Monitoring the Maturity of the Coffee Trees.
We have been monitoring the maturity of coffee trees in the municipalities where we are currently working: of Dipilto, Mozonte, San Fernando and Jalapa in the Department of Nueva Segovia; and the municipalities of San Juan de Río Coco and Las Sábanas en the Department of Madriz. This monitoring has been done through visits to each of the farms belonging to producers who have sold coffee to Virmax Nicaragua in years past, as well as new producers who are starting to deliver coffee in the current harvest.
As a rule, when precipitation is normal and well distributed during the year, fruit maturation usually occurs about 240 days (roughly 8 months) after flowering. Applying this rule to this harvest and taking into account that flowering occurred at the end of June due to the “El Nino”, cherries did start maturing in February, which was about one month later than normal.
With the beginning of the first picking, producers have found it difficult to pick only ripe cherries, as the maturation has been irregular and not as uniform as usual. Additionally, it has been raining during the harvest, and the constant rain has caused the cherries to mature quickly and even sometimes when still “painted” or unripe, with some cherries are splitting. Producers have been very worried that the cherries will fall to the ground which would represent an economic loss for them.
During our visits we have also noted that on the majority of the farms the trees are very advanced in preparation for the next harvest, which could be a risk factor that could cause losses due to the stress suffered during the picking phase of the current harvest.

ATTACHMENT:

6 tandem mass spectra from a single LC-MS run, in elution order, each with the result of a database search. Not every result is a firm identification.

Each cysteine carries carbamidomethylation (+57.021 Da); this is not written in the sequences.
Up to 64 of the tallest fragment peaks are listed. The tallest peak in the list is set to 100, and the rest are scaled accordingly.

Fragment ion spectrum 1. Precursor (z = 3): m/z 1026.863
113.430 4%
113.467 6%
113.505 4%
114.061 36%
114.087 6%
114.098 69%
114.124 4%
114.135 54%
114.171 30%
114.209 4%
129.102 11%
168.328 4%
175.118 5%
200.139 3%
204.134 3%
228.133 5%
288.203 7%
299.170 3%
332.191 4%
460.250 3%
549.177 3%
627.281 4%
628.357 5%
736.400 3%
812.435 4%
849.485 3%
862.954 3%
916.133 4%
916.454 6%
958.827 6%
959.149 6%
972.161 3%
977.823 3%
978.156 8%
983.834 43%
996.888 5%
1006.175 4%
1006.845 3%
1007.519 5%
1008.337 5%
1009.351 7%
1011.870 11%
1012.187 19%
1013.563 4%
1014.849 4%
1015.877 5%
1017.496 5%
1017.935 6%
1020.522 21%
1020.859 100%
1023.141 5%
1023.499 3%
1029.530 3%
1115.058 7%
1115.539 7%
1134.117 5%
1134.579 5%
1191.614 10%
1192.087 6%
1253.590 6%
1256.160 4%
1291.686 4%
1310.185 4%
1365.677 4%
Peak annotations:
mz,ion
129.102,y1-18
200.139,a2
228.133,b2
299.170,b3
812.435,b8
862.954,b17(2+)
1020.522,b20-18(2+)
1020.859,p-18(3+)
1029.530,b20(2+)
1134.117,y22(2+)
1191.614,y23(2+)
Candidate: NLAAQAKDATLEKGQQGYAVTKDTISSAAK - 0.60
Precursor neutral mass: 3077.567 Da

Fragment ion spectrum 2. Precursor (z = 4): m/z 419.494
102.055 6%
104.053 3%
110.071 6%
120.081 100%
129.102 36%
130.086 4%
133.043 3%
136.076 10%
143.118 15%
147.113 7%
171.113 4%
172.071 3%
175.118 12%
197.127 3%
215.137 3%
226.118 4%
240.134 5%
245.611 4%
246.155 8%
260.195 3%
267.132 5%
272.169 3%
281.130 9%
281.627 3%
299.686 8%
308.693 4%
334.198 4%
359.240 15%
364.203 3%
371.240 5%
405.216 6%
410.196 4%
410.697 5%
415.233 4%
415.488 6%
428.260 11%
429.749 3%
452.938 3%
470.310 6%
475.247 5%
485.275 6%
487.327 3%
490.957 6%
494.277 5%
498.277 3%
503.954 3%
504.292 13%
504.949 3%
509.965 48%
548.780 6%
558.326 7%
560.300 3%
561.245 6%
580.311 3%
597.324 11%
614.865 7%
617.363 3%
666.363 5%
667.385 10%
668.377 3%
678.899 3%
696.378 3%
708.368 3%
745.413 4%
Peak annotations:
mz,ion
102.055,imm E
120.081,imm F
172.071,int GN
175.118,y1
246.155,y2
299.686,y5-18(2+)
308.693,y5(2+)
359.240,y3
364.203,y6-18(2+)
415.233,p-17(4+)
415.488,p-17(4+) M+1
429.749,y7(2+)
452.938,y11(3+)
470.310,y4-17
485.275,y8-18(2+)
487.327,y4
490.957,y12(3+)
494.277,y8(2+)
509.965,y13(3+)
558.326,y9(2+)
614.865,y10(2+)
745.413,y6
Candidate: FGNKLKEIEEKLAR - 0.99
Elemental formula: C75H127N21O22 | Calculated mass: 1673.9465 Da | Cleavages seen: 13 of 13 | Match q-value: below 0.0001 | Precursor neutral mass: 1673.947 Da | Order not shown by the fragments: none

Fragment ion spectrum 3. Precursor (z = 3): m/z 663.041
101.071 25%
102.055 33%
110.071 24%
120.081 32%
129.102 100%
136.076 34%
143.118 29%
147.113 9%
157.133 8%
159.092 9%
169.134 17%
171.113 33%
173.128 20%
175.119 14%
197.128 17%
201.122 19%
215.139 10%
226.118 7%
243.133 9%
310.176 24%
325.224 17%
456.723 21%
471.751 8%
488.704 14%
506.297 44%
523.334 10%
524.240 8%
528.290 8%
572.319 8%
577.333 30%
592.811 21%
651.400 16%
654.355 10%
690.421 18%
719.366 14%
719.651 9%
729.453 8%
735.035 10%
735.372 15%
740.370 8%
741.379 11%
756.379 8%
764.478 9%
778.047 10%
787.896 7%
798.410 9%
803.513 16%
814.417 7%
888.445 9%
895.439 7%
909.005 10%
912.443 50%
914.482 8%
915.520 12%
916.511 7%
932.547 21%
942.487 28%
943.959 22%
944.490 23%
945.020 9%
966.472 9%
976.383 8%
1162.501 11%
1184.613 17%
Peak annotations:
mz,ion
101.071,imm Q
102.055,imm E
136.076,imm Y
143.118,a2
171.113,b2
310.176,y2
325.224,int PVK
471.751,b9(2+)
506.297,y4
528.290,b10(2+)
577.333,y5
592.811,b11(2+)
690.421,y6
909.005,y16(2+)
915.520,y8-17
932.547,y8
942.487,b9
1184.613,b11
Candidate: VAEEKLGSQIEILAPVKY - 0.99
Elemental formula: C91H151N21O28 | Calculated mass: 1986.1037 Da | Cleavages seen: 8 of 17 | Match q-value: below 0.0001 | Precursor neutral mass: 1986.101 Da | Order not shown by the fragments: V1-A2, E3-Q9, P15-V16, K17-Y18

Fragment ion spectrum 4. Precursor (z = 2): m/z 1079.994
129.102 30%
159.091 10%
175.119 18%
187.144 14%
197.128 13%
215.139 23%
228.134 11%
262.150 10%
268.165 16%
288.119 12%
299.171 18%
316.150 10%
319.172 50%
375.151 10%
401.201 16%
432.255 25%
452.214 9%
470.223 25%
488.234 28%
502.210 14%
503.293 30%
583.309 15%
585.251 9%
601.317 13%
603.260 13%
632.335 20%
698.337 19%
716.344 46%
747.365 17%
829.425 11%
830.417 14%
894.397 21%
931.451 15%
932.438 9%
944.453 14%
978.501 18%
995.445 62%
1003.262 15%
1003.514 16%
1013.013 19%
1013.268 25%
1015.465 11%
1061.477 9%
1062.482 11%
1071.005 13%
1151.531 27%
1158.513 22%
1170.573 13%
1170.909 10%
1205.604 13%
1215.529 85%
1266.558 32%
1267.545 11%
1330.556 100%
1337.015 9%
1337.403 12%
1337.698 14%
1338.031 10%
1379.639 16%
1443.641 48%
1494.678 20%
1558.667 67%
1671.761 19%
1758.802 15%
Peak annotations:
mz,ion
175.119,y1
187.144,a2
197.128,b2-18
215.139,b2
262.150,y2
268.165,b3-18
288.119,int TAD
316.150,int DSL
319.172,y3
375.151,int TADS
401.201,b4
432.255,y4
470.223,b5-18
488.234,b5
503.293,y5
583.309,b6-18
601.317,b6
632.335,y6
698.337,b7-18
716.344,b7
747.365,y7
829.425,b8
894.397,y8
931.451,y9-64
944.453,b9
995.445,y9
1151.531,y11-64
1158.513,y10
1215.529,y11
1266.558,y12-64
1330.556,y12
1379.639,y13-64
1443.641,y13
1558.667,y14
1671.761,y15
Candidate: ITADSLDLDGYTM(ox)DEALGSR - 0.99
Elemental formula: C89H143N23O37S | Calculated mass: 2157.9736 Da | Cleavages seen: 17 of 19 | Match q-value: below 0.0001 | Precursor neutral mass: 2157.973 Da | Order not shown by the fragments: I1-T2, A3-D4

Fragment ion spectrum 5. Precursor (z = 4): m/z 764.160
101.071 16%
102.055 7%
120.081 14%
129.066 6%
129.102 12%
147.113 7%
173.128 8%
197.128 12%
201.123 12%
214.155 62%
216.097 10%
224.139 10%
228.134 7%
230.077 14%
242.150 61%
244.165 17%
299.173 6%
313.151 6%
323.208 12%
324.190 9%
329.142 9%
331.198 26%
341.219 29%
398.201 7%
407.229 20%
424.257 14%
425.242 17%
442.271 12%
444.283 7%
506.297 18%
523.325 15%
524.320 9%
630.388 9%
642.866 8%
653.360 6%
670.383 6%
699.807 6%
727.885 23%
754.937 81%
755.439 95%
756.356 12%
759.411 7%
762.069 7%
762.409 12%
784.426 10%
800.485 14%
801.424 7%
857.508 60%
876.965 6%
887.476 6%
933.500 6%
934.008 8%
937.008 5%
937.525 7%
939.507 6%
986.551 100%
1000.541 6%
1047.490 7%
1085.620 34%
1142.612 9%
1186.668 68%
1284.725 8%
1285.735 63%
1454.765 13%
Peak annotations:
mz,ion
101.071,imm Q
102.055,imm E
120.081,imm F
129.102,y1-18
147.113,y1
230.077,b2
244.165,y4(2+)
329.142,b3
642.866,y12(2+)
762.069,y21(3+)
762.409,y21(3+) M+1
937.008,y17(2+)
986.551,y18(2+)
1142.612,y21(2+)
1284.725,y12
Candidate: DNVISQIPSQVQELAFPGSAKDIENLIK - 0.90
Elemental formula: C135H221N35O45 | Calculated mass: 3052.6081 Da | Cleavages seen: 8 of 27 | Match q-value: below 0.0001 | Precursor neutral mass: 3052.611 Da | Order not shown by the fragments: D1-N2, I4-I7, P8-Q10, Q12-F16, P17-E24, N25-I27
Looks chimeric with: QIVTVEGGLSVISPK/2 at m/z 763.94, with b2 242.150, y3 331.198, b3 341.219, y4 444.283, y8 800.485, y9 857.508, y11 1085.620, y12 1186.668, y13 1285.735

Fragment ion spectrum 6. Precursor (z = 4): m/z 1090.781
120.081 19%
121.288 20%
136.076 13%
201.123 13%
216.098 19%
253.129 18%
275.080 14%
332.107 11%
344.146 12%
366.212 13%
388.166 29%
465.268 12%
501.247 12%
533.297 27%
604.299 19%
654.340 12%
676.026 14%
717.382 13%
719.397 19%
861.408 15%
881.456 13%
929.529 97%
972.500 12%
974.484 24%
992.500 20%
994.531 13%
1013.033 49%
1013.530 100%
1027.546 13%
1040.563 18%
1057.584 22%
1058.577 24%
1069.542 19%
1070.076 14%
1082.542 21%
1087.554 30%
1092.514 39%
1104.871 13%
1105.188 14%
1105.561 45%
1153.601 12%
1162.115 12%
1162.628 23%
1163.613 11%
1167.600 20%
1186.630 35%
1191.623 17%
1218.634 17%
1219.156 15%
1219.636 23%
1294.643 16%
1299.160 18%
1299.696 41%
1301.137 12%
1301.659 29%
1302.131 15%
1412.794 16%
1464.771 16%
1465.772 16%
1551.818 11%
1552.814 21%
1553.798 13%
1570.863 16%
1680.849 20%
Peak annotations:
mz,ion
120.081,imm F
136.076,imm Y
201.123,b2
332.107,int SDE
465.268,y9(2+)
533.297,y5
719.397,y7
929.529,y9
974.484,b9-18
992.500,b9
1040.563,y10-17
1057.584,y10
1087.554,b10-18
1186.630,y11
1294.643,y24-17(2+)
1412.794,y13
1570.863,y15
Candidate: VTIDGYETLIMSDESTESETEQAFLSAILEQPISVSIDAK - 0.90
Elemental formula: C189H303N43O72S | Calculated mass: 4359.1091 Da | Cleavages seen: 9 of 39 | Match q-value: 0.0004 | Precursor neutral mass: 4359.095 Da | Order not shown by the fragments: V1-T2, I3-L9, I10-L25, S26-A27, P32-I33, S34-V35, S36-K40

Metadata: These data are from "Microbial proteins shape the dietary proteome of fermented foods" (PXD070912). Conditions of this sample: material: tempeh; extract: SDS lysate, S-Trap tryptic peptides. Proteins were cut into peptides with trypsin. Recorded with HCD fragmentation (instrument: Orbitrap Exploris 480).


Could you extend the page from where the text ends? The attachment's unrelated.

Educational Presentations Made by the Promotores.
As part of our work to increase producer awareness about the importance of coffee quality, we have given two presentations to focus groups in the municipality of Dipilto. The title of the presentation was “Quality Control in the Harvest and Wet Milling of Coffee”. These presentations took place in the communities of El Horno and Dipilto. Topics included different techniques of selective picking, pulping, fermentation, washing, and transportation. Participants were not only producers with whom we have worked in years past, but also new producers, farm managers, supervisors, and workers who are in charge of processing the harvest on the farms.
Recommendations and Expectations.
Starting with the first picking, we suggested performing a complete cleaning of each of their lots, removing as many defects as possible that were caused by unfavorable conditions such as climate, infestations, sickness and bad management of the trees.
We also recommended to choose a sample of ripe cherries, depulp it, wash it and take it to Beneficio La Estrella to be dried. This sample would be cupped in the laboratory, analyzed and classified to start evaluating the quality and provide feedback to producers. These samples were also used as type samples to send to potential new customers.
Since January, we have seen these recommendations being fully implemented at our partner farms. We have been evaluating in the fields small lots of coffee from these first pickings and despite the challenges seen this year most of them have been harvested in an excellent fashion, with ripe and healthy cherries.
The harvest is slowly progressing. As of today (March 9, 2014), we have received a total of 642 lots to be dried at La Estrella from 62 producers. Drying has been slow due to constant cloud cover and lower temperatures than usual, having only 285 of the lots having finished drying. But the good news is that cup quality has been much higher than last year's, with very little lots being graded below AA-Grade.
We're extremely happy with the quality so far and are looking forward to a fantastic year for our producers and our customers.